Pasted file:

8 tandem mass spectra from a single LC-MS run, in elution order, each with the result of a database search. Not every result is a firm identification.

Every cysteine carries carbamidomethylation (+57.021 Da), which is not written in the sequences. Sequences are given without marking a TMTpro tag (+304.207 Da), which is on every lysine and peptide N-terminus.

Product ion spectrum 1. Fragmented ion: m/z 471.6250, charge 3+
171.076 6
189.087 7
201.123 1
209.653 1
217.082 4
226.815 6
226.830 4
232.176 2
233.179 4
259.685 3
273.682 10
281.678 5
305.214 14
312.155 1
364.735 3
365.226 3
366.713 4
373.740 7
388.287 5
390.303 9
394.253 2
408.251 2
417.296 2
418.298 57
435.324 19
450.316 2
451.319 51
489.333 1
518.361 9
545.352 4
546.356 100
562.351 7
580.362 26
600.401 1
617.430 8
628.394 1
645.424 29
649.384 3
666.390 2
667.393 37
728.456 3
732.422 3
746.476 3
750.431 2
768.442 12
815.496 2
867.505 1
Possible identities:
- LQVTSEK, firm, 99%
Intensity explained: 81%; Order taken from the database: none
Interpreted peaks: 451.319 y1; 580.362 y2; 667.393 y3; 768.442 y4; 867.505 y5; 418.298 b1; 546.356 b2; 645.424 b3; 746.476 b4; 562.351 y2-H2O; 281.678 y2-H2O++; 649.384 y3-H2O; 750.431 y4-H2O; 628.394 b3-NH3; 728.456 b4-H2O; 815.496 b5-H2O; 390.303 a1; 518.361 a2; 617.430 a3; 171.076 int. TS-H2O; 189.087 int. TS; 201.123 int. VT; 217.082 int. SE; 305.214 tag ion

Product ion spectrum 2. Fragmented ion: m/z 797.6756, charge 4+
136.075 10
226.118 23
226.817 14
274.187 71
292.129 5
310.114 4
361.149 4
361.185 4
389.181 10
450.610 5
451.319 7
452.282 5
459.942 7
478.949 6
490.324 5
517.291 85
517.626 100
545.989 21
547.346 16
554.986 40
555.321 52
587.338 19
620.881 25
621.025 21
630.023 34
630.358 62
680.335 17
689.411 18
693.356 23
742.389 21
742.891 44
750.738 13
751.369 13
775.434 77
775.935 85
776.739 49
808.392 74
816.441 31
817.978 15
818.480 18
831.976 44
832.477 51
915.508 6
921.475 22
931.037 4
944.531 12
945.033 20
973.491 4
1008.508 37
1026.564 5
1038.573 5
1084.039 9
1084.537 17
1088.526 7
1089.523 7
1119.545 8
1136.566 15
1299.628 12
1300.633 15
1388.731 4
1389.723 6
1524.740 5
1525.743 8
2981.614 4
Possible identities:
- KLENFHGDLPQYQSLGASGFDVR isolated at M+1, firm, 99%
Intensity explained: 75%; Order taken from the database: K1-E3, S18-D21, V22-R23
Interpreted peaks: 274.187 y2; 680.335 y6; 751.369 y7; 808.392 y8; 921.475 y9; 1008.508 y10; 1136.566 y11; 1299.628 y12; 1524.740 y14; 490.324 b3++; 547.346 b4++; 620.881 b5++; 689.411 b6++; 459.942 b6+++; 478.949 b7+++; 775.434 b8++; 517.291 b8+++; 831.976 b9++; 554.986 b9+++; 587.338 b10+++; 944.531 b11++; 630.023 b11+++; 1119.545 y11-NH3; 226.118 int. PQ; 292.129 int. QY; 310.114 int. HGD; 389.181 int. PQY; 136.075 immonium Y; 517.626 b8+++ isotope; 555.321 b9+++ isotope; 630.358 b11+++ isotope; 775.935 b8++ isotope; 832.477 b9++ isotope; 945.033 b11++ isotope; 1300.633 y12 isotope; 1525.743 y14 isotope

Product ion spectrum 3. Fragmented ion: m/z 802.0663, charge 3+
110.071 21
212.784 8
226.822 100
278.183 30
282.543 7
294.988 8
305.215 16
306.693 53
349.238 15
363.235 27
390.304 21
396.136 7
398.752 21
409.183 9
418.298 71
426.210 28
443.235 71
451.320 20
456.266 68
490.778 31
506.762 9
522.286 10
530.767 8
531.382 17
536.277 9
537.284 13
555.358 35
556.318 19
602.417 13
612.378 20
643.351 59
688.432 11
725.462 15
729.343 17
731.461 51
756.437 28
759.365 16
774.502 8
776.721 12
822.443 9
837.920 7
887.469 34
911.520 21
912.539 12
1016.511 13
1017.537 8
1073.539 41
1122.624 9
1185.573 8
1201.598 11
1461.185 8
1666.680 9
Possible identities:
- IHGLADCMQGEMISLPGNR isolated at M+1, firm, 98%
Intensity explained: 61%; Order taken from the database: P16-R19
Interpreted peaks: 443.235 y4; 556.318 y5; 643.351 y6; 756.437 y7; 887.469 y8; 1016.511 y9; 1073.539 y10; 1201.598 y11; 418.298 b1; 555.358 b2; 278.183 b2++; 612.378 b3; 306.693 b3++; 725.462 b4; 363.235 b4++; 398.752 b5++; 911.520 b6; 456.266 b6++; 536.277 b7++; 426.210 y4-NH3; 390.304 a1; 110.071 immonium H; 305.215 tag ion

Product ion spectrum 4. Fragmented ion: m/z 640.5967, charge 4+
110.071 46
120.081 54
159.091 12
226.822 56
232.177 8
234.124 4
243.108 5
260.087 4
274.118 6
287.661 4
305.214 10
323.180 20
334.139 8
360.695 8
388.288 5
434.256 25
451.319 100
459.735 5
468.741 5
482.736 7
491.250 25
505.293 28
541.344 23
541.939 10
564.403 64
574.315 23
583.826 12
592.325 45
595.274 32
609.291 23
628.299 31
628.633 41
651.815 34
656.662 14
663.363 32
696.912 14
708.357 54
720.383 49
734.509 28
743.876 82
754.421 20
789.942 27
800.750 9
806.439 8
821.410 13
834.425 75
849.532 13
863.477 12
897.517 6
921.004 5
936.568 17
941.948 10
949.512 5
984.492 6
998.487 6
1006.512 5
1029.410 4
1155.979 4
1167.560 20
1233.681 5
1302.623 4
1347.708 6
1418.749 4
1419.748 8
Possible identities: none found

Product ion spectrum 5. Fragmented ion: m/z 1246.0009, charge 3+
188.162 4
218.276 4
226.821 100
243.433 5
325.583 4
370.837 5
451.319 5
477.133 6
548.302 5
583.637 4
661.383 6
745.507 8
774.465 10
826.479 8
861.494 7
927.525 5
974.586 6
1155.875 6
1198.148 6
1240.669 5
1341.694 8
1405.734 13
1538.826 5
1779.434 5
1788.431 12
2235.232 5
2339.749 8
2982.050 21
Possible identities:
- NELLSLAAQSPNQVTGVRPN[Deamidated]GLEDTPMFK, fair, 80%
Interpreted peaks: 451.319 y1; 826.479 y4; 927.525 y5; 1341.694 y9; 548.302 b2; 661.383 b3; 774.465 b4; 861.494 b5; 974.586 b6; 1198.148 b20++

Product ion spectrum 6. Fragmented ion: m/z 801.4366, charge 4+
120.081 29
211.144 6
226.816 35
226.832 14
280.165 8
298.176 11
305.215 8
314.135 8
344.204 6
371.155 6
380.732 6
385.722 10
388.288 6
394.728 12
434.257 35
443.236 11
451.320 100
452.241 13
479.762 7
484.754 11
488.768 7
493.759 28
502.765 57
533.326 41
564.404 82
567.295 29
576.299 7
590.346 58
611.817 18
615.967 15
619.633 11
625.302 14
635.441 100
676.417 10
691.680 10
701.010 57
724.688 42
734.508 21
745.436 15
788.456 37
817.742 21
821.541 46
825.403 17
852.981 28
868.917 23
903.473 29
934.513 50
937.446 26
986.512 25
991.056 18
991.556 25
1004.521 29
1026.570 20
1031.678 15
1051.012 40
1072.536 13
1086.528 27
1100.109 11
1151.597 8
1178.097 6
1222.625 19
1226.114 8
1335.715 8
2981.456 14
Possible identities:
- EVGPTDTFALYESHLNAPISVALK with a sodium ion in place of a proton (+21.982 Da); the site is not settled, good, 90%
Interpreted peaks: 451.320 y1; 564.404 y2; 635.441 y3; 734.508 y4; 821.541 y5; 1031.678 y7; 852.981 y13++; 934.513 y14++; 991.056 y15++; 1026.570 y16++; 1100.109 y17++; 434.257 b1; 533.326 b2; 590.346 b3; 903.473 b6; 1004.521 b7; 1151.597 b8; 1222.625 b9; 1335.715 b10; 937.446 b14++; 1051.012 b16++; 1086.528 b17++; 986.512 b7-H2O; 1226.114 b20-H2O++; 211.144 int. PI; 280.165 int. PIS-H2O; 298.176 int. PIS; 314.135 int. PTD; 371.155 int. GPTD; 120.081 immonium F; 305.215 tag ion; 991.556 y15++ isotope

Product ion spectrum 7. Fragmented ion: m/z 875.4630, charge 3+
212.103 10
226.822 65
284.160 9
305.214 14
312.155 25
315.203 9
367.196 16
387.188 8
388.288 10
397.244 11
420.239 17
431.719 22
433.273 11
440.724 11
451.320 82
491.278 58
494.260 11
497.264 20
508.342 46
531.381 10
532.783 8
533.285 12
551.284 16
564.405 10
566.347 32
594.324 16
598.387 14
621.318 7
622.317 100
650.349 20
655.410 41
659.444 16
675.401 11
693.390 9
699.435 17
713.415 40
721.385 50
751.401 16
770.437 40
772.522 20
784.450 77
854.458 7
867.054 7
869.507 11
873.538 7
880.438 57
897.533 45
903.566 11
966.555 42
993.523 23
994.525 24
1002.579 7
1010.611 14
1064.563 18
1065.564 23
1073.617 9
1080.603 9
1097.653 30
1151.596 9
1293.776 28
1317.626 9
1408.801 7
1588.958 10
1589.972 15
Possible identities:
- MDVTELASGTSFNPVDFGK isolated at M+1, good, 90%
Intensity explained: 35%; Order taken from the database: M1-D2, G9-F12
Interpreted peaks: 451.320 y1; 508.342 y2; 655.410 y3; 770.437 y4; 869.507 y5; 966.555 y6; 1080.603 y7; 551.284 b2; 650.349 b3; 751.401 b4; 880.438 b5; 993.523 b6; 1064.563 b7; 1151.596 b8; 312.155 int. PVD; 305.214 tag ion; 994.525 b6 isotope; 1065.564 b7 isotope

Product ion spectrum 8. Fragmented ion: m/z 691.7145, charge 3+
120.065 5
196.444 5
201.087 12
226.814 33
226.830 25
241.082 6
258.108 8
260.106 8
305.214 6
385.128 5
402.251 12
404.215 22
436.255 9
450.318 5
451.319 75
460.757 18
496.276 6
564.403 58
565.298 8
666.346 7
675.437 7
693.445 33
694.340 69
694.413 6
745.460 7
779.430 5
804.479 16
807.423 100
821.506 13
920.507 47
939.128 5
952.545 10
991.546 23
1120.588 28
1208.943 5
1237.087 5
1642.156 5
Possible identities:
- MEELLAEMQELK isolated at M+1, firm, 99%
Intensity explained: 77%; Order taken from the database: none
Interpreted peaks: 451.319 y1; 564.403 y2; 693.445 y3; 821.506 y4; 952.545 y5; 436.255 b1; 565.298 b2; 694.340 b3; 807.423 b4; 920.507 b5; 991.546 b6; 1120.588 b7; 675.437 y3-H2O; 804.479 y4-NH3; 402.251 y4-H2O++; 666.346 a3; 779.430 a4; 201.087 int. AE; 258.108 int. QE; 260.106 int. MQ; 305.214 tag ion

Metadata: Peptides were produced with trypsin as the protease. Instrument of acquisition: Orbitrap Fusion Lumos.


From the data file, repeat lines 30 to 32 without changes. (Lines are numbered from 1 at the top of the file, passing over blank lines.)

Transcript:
451.319 51
489.333 1
518.361 9